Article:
"Even more important ... In the older systems, both the kind of man the teachers wished to produce and their motives for producing him, were prescribed by [traditional values]-- a norm to which the teachers themselves were subject and from which they claimed no liberty to depart.  They did not cut men to some pattern they had chosen.  They handed on what they had received: they initiated the young neophyte into the mystery of humanity which over-arched him and them alike.  It was but old birds teaching young birds to fly.  This will be changed.  Values are now mere natural phenomena ...The conditioners have been emancipated from all that... They know how to produce conscience and decide what kind of conscience they will produce.  They themselves are outside, above.

"They are not bad men at all.  Stepping outside the Tao (traditional values), they have stepped into the void.  Nor are their subjects necessarily unhappy men.  They are not men at all: they are artefacts [man-made, a spurious experimental result].  Man's final conquest has proved to be the abolition of Man."

This series of lectures, I remind you, took place in 1943.  This year marks its 70th anniversary.  Do you see the fruition of any part of his predictions?  Are they really any new revelation, or has he only re-illustrated a societal pattern that has existed since the beginning of time?

I believe this discussion deserves a third part-- inclusion of examples in the scriptures, a spiritual discussion about this 'end of man.'  New post to come. 

Friday, July 26, 2013

The 'End' of Man: Education and the Individual, Pt. 1

C.S. Lewis' The Abolition of Man is a book Lewis presented as a three-part lecture at King's College, Newcastle, in 1943.  He had been gifted an elementary school textbook by its authors.  He was disturbed enough by the slant of the material that he determined to write a rebuttal-- yes, a rebuttal to an elementary school textbook.  In 1943.  So what did he see that too many didn't, so early in the history of progressive education?

The title says a lot.  Abolish means 'to end the observance or effect of,' 'to close down, nullify, make void, bring to an end.'  Lewis believed that the textbook he'd received foreshadowed the future of society.  It detailed the education of 'man made void.'  In order to protect the textbook's presumably well-intentioned authors, he provided them with the pseudonyms 'Gaius and Titius.'
Lewis relates a portion of the book about a waterfall and a tourist who considers it 'sublime.'  Gaius and Titius reject this opinion.  "What he was saying," they tell us, "was really I have feelings associated in my mind about the word 'sublime', or shortly, I have sublime feelings ... This confusion is continually present in language as we use it.  We appear to be saying something very important about something; and actually we are only saying something about our own feelings."

What was C.S. Lewis' problem with this statement that would cause him to write a book about it?  In a textbook meant to teach the English language to elementary-age students, the authors taught (in a manner so coy that one might miss it in a blink) that nothing is truly venerable or truly contemptible.  All is a matter of opinion, perception, or emotion. A waterfall has no value of itself, except the value we give it with our opinion of it.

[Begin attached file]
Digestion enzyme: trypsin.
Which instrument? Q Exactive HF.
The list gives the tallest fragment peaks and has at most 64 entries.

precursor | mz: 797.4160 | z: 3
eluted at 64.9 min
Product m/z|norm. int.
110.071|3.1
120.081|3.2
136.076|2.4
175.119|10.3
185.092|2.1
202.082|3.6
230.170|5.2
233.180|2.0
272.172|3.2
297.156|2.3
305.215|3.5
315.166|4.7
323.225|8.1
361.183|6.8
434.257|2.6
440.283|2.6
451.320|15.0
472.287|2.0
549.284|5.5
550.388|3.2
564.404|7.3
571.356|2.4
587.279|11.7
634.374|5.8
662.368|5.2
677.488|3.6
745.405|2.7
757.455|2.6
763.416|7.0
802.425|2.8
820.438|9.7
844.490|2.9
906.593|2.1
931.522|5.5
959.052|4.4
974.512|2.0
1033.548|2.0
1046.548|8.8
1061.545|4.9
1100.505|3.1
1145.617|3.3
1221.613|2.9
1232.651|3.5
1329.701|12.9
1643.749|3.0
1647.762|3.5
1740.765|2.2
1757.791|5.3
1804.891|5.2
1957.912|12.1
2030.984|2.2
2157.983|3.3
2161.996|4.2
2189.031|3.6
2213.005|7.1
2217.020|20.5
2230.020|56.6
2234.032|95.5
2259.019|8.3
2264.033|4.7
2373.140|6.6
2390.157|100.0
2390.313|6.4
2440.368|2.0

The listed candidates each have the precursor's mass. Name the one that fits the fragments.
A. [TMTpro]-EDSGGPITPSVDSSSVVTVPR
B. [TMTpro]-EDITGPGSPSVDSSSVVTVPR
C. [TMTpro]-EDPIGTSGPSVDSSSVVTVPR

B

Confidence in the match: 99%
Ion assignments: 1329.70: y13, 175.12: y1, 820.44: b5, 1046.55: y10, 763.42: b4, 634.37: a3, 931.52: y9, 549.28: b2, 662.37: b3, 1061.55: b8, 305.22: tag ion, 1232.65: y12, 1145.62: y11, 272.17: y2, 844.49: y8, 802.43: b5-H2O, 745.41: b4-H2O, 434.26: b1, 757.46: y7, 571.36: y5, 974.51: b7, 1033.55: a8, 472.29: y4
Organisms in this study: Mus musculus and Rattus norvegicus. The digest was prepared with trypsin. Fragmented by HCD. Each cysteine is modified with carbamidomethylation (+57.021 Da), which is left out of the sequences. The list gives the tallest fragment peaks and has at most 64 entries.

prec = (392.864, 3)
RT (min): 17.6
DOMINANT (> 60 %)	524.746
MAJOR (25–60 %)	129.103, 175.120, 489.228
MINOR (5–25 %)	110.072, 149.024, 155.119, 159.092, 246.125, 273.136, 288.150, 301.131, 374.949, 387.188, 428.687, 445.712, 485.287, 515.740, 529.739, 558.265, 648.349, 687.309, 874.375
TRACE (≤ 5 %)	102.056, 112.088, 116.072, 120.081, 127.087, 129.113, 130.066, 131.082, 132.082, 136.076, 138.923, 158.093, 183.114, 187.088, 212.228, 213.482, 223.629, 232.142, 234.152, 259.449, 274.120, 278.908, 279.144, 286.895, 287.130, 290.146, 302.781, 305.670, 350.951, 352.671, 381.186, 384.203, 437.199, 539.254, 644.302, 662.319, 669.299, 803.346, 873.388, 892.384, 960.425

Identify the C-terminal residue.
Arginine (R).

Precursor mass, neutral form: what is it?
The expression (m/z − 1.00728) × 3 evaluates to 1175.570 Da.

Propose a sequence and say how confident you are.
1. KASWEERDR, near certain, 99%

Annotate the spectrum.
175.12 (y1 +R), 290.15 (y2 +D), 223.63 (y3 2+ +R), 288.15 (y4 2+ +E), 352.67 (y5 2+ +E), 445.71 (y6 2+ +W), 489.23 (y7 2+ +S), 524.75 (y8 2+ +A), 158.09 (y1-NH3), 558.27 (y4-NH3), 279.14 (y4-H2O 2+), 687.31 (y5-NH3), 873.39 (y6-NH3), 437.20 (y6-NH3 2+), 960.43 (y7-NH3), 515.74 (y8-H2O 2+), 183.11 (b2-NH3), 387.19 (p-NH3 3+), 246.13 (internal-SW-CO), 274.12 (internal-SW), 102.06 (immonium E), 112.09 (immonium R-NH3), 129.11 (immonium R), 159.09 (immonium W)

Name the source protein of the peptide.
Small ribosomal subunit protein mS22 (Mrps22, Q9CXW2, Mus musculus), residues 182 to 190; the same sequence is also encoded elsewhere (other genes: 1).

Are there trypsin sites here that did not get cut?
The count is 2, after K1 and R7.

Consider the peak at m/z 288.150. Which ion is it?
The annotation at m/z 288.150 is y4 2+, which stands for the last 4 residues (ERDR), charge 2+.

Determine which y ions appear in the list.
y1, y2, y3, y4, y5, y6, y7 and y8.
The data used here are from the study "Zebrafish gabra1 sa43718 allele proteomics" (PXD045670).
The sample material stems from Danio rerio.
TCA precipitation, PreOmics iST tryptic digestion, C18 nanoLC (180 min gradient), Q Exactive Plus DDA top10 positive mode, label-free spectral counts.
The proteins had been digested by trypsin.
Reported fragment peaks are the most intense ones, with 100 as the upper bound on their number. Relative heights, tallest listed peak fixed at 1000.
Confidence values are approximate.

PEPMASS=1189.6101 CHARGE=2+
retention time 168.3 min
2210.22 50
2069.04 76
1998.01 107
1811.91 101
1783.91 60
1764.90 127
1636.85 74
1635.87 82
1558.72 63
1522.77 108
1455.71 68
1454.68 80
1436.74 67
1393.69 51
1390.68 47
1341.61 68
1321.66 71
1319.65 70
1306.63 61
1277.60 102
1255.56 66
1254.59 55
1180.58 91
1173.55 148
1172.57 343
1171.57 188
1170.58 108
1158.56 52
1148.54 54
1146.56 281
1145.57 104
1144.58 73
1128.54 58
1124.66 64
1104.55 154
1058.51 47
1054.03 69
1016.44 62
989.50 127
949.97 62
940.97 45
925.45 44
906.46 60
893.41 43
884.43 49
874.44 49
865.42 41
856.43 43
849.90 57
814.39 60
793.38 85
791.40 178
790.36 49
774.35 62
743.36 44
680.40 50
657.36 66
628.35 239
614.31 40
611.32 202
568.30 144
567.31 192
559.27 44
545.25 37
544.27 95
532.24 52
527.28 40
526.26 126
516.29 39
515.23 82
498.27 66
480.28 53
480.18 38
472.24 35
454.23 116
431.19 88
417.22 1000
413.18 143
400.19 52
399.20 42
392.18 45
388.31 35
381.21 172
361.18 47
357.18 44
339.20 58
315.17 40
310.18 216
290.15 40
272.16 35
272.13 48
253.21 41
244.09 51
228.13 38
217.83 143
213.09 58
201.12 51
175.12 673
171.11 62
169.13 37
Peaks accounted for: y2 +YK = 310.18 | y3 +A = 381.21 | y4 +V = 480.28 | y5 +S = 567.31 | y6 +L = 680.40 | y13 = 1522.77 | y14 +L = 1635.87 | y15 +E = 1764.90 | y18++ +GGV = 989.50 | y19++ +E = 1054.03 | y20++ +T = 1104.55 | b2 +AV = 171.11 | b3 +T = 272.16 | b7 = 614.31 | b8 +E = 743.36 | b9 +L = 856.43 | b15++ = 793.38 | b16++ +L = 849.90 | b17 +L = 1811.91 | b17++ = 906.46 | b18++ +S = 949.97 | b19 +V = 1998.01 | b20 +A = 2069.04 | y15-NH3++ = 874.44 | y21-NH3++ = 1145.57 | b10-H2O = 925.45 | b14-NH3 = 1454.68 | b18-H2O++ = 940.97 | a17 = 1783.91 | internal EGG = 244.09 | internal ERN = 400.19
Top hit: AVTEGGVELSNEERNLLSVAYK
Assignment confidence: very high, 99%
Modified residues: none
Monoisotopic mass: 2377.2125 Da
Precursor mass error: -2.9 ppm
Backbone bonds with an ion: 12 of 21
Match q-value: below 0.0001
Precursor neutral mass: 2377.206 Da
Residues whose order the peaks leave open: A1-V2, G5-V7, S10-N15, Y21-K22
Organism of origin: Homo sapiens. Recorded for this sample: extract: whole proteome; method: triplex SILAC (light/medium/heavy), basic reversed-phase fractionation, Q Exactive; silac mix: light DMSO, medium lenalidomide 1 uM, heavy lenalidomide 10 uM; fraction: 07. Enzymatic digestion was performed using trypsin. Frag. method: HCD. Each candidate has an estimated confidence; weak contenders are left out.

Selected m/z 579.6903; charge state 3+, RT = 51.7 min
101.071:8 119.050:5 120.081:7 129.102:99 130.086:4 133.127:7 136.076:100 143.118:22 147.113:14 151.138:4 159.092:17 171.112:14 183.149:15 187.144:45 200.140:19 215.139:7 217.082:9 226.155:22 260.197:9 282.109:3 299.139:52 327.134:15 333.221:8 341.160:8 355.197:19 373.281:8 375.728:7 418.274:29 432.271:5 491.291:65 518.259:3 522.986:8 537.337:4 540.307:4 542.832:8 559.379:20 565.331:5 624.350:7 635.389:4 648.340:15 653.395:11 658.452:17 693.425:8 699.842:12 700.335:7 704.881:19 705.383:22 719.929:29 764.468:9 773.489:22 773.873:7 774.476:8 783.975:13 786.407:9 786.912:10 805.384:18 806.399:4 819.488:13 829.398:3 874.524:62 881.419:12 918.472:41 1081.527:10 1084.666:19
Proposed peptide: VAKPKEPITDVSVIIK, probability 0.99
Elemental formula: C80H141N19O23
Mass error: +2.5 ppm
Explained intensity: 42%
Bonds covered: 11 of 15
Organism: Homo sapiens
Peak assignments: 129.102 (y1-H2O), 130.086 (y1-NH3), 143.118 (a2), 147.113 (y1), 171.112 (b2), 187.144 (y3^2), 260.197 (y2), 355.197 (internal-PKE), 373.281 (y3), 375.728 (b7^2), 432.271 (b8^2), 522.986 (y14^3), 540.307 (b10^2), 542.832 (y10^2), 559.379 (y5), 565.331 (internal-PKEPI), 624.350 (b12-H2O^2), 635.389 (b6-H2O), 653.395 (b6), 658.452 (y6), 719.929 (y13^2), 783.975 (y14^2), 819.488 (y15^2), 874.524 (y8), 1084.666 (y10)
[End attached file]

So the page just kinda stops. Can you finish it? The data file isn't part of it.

"If This is sublime is to be reduced at all to a statement of one's feelings ... It would force them to maintain that You are contemptible means I have contemptible feelings; in fact that Your feelings are contemptible means My feelings are contemptible."  And thus, nothing is truly contemptible, except the feelings we have toward it.  Meanwhile, "The schoolboy who reads this passage ... will believe two propositions: firstly, that all [such statements are] about the emotional state of the speaker, and secondly, that all such statements are unimportant...

"The very power of Gaius and Titius depends on the fact that they are dealing with a boy; a boy who thinks he is 'doing' his 'English prep' and has no notion that ethics, theology, and politics are all at stake.  It is not a theory they put into his mind, but an assumption, which ten years hence, its origin forgotten and its presence unconscious, will condition him to take one side in a controversy which he has never recognized as a controversy at all.  The authors themselves, I suspect, hardly know what they are doing to the boy, and he cannot know what is being done to him."  A boy doing his English prep begins the slow infusion process into moral relativity.

Lewis does not entirely concede that the authors do this unconsciously.  He later considers the possibility that 'the trousered ape and the urban blockhead may be precisely the kind of man they really wish to produce... They may be intending to make a clean sweep of traditional values and start with a new set. ... But I doubt whether [they] have really planned to propagate their philosophy.  I think they have slipped into it [because] literary criticism is quite difficult, and what they actually do is much easier.'  He presumes the purveyors of such an education may be trousered apes or urban blockheads themselves, so to speak.